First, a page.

It is such an honor to share another guest post from a dear friend of mine. She has previously posted before and I am so grateful for her second post. You guys, she has a new baby and wrote this beautiful piece. My friend is a warrior, a learner and an encourager through and through. I am always comforted by what she has to share and I hope you feel the same.
Sometimes, God chooses to take us by way of the desert into the Promised Land, just as He did the Israelites. Sometimes God has to break us before He can reshape us to see and reflect more of Him. Over the last five years, I have seen God do this in my own life. He needed to break me of my false sense of control so that I could truly understand and see His kindness.
Five years ago, I desperately wanted to be a mom. Instead, I began two long years of infertility treatment. Despite all the miracles of modern medicine, nothing I or the doctor did could control the situation and guarantee a child. When medicine didn’t provide a quick answer, I pursued other solutions too, seeking to convince my husband to just adopt from the foster care system or overseas orphanages. During this desert season, I wrestled daily with God, and like Jacob, I learned that ultimately God wins the wrestling match (Gen 32:22-32). I learned to make Psalm 90:14 the prayer of my heart each day: “Satisfy me in the morning, O Lord, with your unfailing love that I may sing for joy all of my day.” Daily seeking total satisfaction in Christ’s love had to be enough, and it was. It didn’t take away the pain, but it enabled me to keep moving forward, one step at a time.
After two years, God did chose to answer my prayers with a “yes,” just as He eventually chose to bless Hannah with a child (1 Samuel 1:27). However, at 20 weeks gestation, we learned our daughter would have heart complications and bilateral club feet. God used that season of infertility to prepare me for the news. He kept me in perfect peace as I fixed my eyes on Him (Isaiah 26:3). Regardless the outcome, I had supernatural confidence that He had divinely chosen this child for our family. Like Hannah, I could worship Him saying, “For this child I have prayed, and the Lord has heard my prayer....My heart rejoices in the Lord; in the Lord my horn is lifted high” (1 Samuel 1:27, 2:1).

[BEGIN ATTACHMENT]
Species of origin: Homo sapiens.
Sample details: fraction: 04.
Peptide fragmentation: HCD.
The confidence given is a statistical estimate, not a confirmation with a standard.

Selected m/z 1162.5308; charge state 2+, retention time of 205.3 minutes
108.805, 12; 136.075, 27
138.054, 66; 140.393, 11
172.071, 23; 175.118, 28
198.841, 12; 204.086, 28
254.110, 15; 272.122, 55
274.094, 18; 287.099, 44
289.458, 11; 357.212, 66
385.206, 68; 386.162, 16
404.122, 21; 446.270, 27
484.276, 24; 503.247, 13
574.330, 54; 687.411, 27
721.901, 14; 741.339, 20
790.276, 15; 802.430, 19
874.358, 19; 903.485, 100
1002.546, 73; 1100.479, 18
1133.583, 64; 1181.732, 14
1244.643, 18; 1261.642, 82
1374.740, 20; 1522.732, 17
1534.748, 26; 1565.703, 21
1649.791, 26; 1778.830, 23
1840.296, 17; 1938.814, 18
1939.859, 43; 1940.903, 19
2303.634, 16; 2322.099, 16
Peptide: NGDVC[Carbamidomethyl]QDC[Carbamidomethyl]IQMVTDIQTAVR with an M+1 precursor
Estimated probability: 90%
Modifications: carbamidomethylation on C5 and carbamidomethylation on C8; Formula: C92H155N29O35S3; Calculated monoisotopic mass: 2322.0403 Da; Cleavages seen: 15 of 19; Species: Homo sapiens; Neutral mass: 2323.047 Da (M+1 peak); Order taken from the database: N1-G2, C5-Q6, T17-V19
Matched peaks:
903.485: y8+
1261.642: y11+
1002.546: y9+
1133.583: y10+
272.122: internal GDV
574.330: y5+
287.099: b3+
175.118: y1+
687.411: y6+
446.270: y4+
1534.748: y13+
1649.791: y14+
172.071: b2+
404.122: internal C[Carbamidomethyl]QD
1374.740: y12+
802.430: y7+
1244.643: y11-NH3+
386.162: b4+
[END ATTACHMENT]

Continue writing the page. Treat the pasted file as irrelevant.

The next three years were good years, but full of medical challenges for our daughter, Grace. Through them, I learned to slow down. I learned to appreciate the small steps of developmental progress; often I could not even see them, but Grace’s therapists would point them out to me. I learned I am not in control; pursuing perfectionism cannot guarantee a perfect outcome. I learned to respond in prayer and empathetic listening, vice offering suggestions, when confronted with the heartache of others.
After bringing me through these challenges, God has finally been able to teach me to truly see his kindness. We recently had our second daughter, Joy. God kindly allowed me to enjoy and appreciate pregnancy, despite often unpleasant symptoms. God kindly allowed Joy to arrive full-term and healthy. God graciously allowed Joy, at only one week old, to consistently sleep in four-hour chunks at night, blessing me with refreshing sleep. God enabled Grace to adjust relatively well to being a big sister. In addition to all this, God enabled me to see how Grace is now thriving amongst her peers, despite her previous medical challenges. God is enabling my husband and me to consistently have effective (if not easy) communication with one another, as we work through the challenges of this new season.
If Joy had been my first child, I probably would have missed God’s kindness. I would have viewed the blessings as largely a result of my efforts, not God’s mercy. God knew he needed to drive out the idols of control and perfectionism first. He knew I couldn’t handle the Promise Land of His blessings all at once. Just as Moses told the Israelites, “The Lord your God will drive out those nations [in the Promise Land], little by little. You will not be allowed to eliminate them all at once, or the wild animals will multiply around you” (Deut 22:7).
God is kind, compassionately controlling my circumstances to compel me to trust Him. I pray that I can remember these lessons when the next trial comes. May I view my circumstances through the lenses of His kind character, knowing He is teaching me to trust Him. Like Mary, who extravagantly displayed gratitude by anointing Christ’s feet with her expensive perfume, going forward, I pray my life is marked by extravagant gratitude, no matter the circumstances (John 12:1-8).